Blackfriar's Burial Ground, Friar's Street
Blackfriar's Burial Ground, Friar's Street

A short stroll from the Old High Church and one block up from the River Ness is Friar's Street, linking Friar's Lane and Glebe Street. The 'friar's' in question were the Dominicans, known as the Black Friars for the dark colour of their robes.

Tucked away on the north-east side of Friar's Street is a small burial ground, all that remains of the medieval Dominican friary on this site.

The friary was founded in 1233 by King Alexander II and dissolved in 1542 (other sources say 1556). According to legend, the Dominicans gave their records and their valuables to Alexander Cuthbert, Provost of Inverness, intending to retrieve them when it was safe for them to return.

The last medieval pillar of Blackfriar's Friary
The last medieval pillar of Blackfriar's Friary

The Reformation prevented the order from ever returning, so after Cuthbert's death the city council asked his family to give them the Blackfriar's valuables. The family, however, disclaimed any knowledge of them. Did they keep the Blackfriar's belongings? Are the still hidden? Or did they ever exist? We will likely never know.

The only reminder of the friary buildings is a single column still standing to above head height and retailing its springers (the beginnings of supports for stone arches on either side).

In a corner of the burial ground is another medieval remnant; a very worn and almost life-sized carving of a knight in armour. This is said to be the grave slab of Alexander Stewart, Earl of Mar (c. 1375 – 1435). Stewart is best known as the victor of the Battle of Harlaw in 1411, where he saved Aberdeen from an attack by Donald, Lord of the Isles. Stewart later served as Sheriff of Inverness and died here in 1435.

The weathered medieval effigy of a knight
The weathered medieval effigy of a knight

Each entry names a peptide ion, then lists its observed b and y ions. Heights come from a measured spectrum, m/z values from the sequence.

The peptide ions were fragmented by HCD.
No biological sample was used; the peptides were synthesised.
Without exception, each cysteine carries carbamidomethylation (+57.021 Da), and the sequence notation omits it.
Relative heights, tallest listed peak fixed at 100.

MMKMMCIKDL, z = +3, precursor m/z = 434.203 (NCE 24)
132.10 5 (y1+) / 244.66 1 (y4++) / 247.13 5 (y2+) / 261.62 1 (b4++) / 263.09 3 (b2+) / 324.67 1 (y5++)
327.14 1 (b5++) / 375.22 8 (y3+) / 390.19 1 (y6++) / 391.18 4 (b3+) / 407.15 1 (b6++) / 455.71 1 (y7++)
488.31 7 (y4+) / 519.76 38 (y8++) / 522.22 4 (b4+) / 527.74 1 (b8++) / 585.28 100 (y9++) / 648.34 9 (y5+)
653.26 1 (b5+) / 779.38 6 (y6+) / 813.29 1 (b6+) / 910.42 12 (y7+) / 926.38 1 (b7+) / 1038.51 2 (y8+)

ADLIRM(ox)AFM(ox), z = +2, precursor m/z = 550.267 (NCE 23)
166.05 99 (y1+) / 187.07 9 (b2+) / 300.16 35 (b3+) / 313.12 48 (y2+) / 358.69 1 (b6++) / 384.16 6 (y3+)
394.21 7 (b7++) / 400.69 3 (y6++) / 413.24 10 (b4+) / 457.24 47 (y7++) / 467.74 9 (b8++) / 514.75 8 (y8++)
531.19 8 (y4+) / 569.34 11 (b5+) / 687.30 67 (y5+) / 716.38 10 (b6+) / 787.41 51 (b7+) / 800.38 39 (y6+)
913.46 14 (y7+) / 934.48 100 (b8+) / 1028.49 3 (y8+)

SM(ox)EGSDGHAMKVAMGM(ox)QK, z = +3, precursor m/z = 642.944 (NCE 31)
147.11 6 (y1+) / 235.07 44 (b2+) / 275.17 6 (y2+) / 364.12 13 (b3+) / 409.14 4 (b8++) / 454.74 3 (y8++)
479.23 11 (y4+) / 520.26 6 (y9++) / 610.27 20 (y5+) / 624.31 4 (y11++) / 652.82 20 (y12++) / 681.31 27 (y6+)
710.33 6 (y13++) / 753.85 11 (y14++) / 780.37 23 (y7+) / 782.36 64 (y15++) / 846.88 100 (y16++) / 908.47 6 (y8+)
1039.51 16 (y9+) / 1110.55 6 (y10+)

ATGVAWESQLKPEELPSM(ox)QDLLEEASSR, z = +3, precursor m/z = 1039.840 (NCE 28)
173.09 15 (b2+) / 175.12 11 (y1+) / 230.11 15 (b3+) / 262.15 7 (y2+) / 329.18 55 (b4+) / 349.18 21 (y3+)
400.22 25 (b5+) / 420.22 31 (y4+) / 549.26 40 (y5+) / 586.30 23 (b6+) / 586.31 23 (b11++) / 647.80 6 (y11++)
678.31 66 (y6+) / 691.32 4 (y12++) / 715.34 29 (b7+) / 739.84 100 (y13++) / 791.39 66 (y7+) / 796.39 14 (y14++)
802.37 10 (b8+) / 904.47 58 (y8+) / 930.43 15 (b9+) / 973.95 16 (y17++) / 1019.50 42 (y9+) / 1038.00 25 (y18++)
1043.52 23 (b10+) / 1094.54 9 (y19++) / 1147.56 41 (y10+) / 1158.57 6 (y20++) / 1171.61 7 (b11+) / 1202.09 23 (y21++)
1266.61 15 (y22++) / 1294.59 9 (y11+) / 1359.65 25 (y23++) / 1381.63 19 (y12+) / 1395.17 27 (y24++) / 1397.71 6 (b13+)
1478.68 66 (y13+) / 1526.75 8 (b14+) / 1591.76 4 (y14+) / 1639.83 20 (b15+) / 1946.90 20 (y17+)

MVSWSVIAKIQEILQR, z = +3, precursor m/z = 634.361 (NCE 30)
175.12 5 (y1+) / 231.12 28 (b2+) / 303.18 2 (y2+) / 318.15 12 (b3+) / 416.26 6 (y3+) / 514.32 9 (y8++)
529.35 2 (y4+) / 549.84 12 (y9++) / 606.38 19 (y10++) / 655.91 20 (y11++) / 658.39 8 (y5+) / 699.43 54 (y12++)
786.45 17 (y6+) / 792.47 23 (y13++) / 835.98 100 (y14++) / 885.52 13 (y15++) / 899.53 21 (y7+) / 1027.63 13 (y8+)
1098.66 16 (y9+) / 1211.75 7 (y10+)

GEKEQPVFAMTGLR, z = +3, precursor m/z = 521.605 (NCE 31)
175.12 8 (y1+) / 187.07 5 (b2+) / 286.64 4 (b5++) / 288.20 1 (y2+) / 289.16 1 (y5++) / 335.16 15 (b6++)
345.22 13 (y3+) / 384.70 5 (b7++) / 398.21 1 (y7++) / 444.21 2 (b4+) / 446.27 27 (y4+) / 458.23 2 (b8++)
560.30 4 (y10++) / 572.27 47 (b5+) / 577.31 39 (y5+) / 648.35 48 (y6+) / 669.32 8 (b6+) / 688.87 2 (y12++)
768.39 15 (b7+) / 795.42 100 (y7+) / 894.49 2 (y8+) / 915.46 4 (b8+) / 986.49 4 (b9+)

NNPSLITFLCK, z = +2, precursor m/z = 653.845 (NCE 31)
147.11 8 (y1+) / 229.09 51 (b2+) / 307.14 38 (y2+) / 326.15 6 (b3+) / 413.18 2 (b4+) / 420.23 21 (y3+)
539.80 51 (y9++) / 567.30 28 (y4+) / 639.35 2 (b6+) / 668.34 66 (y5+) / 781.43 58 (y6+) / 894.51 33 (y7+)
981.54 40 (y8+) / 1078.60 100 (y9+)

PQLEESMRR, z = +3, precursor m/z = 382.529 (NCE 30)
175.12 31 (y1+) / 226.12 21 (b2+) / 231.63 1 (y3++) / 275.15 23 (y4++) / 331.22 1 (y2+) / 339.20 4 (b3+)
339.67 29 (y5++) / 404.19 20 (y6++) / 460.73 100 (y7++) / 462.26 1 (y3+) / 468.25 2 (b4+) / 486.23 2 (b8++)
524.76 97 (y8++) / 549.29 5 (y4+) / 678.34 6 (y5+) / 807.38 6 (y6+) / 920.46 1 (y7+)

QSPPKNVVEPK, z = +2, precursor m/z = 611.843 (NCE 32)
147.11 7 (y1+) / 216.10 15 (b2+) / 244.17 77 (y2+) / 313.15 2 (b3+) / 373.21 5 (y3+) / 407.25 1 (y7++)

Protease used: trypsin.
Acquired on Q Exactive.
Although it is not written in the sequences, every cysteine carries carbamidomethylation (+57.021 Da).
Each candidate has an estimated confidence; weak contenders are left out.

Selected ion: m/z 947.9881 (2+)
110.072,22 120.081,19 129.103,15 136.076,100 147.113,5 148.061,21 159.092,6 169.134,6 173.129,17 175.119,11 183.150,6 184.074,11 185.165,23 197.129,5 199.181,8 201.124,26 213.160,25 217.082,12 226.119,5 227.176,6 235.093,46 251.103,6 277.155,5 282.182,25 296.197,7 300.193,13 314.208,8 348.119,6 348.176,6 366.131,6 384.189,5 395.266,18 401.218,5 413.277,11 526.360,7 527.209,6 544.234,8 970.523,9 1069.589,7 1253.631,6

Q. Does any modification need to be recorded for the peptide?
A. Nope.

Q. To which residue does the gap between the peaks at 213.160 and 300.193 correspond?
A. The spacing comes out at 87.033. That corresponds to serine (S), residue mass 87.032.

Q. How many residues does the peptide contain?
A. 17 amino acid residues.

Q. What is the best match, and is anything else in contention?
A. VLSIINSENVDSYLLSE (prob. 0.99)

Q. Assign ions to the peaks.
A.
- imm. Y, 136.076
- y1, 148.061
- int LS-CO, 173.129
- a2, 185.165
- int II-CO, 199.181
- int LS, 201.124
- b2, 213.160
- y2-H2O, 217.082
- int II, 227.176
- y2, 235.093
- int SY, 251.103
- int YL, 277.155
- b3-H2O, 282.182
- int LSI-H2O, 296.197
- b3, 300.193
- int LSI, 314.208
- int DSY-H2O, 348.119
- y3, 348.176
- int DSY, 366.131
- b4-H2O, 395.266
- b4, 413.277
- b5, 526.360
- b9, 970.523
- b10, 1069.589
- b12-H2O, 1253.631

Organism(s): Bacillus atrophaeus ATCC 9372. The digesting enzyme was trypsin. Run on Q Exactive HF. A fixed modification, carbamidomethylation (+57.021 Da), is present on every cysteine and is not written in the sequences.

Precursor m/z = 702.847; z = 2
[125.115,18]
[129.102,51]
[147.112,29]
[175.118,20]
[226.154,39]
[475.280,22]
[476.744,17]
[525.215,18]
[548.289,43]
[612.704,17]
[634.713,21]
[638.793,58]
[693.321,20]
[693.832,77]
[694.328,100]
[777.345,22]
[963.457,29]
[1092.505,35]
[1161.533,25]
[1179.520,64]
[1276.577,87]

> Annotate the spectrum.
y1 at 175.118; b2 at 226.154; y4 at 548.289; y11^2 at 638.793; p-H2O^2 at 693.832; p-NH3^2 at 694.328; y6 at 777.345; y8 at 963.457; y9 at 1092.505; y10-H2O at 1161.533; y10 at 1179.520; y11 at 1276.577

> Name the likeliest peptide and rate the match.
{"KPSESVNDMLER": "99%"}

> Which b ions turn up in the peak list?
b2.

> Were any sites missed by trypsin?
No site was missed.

Ghostly Sightings

The Blackfriars burial ground stands beside a modern building once used as a telephone exchange. According to local legend, the building is haunted two spectres; one is the ghost of a medieval friar and the other is a lady in black (it makes more sense that the lady in black is a black-robed friar).

Telephone exchange staff reported seeing a black-robed figure wandering among the gravestones on several occasions (though to be fair we didn't see any strange figures on our visit).

In addition to the medieval column and carved grave slab of a knight, there are several interesting old gravestones in Blackfriars. At the base of the medieval pillar is a very worn 17th-century gravestone, while on the north wall of the burial ground is an enclosure with the gravestone of William Chisholm, Provost of Inverness and younger brother of The Chisholm of Chisholm.

Just to confuse things Blackfriars is sometimes known as Greyfriars, which is puzzling as the 'grey' friars were the Augustinians, who never had a presence in Inverness.

Provost William Chisholm's family gravestone
Provost William Chisholm's family gravestone

The Blackfriars site is one of the stops on the Inverness City Heritage Trust's City Centre Trail, linking heritage locations around the core of the city. A short stroll away on Chapel Street is another old burial ground on the Trail, the Chapel Yard Cemetery, also established by the Dominican friars.

Getting There

Blackfriars is extremely easy to reach from Church Street. Simply walk to the north-west end of the street, turn left onto Friar's Lane and immediately right onto Friar's Street. The burial ground is to your right and is marked by a plaque at the gates.

The plaque tells the story of the burial ground in these words:

'The sandstone column and knight's effigy in today's graveyard are all that remain of the Dominican Friary built here in 1233. The Blackfriars preached in the town and surrounding area, dependant on gifts for their living. Once a thriving community, the friary was disbanded at the Reformation in 1556. The buildings soon became ruinous and were robbed for stone for Cromwell's fort and the castle.'

About Blackfriars Burial Ground, Inverness
Address: Friar's Street, Inverness, Highlands, Scotland, IV1 1BA
Attraction Type: Landmark - Burial Ground
Location: On Friar's Street, just off Chapel Street and Church Street. East access on foot from the Old High Church.
Location map
OS: NH664455
Photo Credit: David Ross and Britain Express


Heritage Rated from 1- 5 (low to exceptional) on historic interest

Chapel Yard Cemetery - 0.1 miles (Landmark) Heritage Rating

Inverness Old High Church - 0.1 miles (Historic Church) Heritage Rating

Abertarff House - 0.1 miles (Historic Building) Heritage Rating

Inverness Museum and Art Gallery - 0.3 miles (Museum) Heritage Rating

Inverness Castle - 0.4 miles (Castle) Heritage Rating

Inverness Cathedral - 0.4 miles (Cathedral) Heritage Rating

Knocknagael Boar Stone - 0.5 miles (Prehistoric Site) Heritage Rating

Ness Islands - 1.1 miles (Countryside) Heritage Rating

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